Minimalist poetry tends to focus on the sparse use of words, placing emphasis on the space between the words as well as the words themselves. Minimalist poems tend to be authentic, accessible and sometimes playful. This genre of poetry often relies less on metaphors and more on the concrete. Writing minimalist poetry is a way to express yourself artistically using few words and creative word placement.
In his article Minimalism in Poetry, John Holcombe states, "minimalism may derive more from Dadaism, concrete poetry and haiku, and it certainly presents parallels to the visual arts." Some minimalist poets such as George Swede use just one or two words to create an entire poem. This makes the choice of each word extremely important. Other times, the author will use unusual word placement to make a point. One example is Adam Gamble's poem, which simply reads:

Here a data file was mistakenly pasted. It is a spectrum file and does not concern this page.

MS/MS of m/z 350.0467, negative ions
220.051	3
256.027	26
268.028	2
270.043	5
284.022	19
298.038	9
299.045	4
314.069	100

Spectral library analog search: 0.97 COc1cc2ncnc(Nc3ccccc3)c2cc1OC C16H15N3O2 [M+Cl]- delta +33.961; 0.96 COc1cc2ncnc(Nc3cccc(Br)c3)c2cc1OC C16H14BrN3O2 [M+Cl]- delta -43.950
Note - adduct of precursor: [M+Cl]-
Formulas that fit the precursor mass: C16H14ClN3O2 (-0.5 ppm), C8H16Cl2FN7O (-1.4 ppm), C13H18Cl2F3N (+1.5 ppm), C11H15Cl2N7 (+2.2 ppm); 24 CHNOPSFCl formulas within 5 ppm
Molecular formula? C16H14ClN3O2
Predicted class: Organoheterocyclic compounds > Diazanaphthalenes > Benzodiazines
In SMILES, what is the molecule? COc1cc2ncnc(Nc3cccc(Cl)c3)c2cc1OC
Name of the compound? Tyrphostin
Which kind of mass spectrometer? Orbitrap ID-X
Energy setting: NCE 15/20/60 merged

Hold on tight to your
This short poem demonstrates how word placement can be just as important as the words themselves.
If you would like to write minimalist poetry, think about language in new and creative ways. For example, some minimalist poets break apart language to create a different meaning. The minimalist poem "Antique Question," by Karl Kempton, is a good example:
anti quest ion
Often minimalist poets play with graphics. This can take the form of letters or words in different colors or words shown as mirror images of themselves. The idea is to make the reader pay closer attention to certain words. After you compose your minimalist poem, you may want to add graphics to further enhance the meaning that you are trying to convey.
How Minimalist Can You Get
One of the briefest poems ever written is one composed by Aram Saroyan. It is just the capital letter "M" with an extra leg. In other words, sometimes minimalist poetry can be extremely minimal. But many other minimalist poems are more classic -- employing simple language with few adjectives.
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